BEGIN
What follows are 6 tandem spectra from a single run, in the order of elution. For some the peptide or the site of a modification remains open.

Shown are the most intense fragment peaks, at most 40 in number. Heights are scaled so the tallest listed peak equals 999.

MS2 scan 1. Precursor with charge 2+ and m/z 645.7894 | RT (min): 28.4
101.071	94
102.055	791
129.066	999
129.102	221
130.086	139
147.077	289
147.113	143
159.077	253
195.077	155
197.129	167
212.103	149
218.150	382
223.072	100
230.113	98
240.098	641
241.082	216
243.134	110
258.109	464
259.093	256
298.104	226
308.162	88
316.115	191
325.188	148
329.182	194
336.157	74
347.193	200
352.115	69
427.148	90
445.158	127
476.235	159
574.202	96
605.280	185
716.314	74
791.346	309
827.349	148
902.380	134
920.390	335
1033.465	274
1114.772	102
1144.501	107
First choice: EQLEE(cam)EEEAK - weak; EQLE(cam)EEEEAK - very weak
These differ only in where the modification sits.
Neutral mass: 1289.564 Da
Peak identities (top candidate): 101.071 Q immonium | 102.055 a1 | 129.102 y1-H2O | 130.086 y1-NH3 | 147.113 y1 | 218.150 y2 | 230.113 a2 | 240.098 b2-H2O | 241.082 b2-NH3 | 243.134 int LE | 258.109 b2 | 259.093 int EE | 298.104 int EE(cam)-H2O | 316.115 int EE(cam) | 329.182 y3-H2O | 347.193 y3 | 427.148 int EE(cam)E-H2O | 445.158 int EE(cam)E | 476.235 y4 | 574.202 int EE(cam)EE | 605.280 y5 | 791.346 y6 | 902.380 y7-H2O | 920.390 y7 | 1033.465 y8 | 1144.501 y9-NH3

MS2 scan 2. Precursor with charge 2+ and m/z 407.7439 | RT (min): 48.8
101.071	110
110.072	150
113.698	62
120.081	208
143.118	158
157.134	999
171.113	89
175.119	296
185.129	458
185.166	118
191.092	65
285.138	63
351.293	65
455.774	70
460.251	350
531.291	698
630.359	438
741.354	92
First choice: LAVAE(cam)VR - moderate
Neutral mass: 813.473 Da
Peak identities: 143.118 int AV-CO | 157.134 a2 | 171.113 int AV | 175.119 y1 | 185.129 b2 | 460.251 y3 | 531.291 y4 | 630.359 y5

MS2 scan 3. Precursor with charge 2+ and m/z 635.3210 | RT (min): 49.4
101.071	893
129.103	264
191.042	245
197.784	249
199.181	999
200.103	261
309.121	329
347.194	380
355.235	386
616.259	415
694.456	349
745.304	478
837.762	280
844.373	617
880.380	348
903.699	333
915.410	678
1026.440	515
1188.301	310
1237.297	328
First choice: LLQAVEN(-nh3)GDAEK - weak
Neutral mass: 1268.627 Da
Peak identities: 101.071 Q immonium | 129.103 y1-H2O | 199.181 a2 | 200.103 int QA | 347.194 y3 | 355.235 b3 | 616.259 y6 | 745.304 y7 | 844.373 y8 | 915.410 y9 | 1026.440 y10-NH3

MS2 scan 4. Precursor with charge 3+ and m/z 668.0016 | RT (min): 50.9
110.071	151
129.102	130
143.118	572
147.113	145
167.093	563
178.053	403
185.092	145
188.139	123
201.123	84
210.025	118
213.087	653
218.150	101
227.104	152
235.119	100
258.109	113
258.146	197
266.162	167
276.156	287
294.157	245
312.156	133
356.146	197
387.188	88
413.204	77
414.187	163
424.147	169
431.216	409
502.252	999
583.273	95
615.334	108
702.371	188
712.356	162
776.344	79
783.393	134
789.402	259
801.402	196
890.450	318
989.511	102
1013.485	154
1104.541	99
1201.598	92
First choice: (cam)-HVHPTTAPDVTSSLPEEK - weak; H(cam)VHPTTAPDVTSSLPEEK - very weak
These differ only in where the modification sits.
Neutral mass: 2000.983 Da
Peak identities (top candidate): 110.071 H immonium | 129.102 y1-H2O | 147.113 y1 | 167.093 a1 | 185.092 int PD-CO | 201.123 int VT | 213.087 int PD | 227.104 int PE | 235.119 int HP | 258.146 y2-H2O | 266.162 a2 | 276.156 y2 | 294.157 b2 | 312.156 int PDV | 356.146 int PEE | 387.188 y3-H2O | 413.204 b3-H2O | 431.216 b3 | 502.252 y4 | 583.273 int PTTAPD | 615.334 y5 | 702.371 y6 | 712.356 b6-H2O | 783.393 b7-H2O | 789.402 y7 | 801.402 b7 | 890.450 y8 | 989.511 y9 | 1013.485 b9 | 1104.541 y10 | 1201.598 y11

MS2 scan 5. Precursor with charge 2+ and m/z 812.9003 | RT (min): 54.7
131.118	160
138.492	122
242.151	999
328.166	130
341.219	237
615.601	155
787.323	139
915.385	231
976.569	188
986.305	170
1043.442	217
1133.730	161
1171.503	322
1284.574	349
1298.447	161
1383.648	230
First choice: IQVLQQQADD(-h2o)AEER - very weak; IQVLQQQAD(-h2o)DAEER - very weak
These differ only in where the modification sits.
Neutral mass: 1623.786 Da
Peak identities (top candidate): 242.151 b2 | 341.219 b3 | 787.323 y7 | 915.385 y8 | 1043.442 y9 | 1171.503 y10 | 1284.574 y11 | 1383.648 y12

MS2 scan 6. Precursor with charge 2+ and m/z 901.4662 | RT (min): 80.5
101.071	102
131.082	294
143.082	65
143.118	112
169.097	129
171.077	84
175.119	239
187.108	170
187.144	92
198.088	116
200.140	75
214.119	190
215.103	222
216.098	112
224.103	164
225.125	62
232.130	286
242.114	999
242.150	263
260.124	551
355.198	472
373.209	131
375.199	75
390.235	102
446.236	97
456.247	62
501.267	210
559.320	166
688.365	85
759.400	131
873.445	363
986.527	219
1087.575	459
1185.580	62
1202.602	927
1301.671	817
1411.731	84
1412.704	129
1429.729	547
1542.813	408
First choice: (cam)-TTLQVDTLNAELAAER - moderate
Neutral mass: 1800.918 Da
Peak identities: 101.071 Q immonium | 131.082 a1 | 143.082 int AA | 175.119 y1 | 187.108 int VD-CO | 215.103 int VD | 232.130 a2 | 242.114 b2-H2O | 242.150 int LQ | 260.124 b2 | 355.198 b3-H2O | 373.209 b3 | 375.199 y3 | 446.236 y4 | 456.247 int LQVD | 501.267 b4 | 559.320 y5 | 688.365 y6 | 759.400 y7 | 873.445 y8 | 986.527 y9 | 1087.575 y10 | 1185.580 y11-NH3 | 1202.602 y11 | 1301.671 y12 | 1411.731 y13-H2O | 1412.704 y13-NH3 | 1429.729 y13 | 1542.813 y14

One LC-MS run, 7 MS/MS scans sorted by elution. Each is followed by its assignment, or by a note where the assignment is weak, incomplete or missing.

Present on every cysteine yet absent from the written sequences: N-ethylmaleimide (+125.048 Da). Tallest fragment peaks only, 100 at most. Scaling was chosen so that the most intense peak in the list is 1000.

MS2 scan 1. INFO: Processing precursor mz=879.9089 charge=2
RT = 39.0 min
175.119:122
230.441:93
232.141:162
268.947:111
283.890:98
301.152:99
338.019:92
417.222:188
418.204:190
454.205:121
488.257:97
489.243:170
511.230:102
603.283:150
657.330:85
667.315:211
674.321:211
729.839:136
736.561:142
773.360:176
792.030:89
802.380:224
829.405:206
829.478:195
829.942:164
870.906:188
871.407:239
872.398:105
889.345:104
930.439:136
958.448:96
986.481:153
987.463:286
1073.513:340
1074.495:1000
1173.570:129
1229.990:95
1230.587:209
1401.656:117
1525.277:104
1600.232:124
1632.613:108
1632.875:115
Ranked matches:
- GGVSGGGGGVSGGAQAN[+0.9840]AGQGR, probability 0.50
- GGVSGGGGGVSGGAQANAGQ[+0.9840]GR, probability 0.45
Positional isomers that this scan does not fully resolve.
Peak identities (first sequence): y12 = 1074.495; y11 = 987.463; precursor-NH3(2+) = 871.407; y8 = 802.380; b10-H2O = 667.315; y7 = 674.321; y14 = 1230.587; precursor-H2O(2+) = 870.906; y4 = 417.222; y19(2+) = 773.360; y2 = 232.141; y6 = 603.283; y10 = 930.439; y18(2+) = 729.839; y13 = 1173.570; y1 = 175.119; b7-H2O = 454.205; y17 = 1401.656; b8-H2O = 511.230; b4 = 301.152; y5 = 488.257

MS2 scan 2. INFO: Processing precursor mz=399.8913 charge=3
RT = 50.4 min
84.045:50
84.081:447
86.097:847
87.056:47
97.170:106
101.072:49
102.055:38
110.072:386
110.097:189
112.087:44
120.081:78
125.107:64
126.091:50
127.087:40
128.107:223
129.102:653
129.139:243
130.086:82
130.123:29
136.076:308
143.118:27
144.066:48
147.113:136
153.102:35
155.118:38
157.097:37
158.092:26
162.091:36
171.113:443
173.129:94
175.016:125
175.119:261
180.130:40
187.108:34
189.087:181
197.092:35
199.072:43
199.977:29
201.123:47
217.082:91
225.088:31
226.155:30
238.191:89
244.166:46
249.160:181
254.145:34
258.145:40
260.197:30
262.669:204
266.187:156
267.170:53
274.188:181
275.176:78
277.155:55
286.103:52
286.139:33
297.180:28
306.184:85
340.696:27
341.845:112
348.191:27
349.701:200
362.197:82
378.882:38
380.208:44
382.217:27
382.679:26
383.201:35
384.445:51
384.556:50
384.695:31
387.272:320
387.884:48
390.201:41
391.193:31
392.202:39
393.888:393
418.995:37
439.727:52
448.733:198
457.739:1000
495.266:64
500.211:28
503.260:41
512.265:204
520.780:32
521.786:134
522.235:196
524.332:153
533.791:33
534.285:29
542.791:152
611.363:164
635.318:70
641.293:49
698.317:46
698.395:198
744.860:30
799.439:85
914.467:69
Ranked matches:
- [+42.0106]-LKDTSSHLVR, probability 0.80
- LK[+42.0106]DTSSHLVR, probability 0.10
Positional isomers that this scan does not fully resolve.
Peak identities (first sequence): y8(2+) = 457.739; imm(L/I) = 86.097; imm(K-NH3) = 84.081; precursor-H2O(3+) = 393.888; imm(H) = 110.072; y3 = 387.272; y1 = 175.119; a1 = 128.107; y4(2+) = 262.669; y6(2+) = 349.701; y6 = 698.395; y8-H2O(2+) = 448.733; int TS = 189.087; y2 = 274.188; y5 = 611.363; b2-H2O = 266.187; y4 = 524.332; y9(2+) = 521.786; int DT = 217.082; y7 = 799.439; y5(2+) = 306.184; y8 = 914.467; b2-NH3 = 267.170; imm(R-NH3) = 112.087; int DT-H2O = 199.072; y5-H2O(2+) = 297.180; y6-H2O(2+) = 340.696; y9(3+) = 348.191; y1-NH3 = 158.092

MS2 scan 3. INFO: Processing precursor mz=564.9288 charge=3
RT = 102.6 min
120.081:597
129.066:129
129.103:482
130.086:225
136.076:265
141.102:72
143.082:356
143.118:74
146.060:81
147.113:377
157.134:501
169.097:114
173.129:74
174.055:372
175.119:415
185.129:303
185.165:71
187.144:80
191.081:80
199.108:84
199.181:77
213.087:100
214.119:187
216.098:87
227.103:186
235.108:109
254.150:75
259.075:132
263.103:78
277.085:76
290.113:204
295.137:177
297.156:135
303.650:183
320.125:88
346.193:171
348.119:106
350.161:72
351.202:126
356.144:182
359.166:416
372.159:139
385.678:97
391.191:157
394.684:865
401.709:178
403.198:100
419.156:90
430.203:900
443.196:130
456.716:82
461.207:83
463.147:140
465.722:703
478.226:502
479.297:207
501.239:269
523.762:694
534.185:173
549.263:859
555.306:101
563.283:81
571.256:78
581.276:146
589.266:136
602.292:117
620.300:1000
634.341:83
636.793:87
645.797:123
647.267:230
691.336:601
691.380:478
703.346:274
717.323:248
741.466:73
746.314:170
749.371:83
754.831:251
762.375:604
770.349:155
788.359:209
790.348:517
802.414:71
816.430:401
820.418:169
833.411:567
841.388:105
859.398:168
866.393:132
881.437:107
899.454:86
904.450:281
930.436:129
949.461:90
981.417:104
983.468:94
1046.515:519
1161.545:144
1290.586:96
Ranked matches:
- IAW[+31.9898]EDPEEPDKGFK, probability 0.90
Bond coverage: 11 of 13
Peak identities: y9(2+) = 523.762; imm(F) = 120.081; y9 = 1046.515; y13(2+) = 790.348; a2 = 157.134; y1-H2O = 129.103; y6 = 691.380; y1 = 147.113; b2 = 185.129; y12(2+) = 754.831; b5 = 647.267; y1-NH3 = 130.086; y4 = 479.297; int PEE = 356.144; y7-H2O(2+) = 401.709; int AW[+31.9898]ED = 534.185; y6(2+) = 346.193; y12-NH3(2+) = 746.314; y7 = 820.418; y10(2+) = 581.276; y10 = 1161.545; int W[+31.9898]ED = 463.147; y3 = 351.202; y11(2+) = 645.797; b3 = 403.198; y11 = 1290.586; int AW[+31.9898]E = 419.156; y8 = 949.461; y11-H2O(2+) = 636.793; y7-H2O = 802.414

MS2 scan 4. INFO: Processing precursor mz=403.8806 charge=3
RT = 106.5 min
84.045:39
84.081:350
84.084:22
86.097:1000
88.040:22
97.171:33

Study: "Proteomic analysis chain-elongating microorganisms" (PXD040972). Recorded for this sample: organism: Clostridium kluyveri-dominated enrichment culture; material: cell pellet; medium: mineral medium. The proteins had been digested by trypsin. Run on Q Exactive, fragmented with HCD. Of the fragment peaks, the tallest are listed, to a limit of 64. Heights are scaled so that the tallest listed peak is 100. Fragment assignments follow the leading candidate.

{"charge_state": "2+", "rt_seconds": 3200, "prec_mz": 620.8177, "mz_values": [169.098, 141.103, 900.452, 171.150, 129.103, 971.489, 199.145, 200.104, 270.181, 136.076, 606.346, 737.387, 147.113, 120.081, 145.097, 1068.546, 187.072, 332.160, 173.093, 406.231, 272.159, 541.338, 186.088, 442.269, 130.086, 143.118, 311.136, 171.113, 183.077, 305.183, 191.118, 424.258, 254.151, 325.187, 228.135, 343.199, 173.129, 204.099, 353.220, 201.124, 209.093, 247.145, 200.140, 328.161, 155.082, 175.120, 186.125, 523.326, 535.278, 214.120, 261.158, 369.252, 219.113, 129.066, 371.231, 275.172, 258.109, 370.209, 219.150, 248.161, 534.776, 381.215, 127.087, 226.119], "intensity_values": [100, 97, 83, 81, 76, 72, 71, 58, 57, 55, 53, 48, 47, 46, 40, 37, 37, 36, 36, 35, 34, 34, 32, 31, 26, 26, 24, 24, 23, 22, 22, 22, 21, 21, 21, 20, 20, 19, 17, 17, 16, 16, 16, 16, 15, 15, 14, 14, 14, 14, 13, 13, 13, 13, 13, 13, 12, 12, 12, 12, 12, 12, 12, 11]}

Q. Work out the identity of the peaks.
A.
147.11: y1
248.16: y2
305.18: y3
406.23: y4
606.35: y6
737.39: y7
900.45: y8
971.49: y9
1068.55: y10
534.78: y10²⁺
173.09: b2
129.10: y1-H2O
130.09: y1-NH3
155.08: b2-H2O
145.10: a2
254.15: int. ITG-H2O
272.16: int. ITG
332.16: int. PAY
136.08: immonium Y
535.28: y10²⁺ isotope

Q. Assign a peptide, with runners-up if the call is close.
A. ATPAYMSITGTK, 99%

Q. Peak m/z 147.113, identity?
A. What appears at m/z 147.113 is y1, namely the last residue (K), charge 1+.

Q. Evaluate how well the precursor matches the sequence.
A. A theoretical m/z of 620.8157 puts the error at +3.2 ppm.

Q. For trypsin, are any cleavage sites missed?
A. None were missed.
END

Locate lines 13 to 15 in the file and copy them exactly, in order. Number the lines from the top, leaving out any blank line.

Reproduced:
197.129	167
212.103	149
218.150	382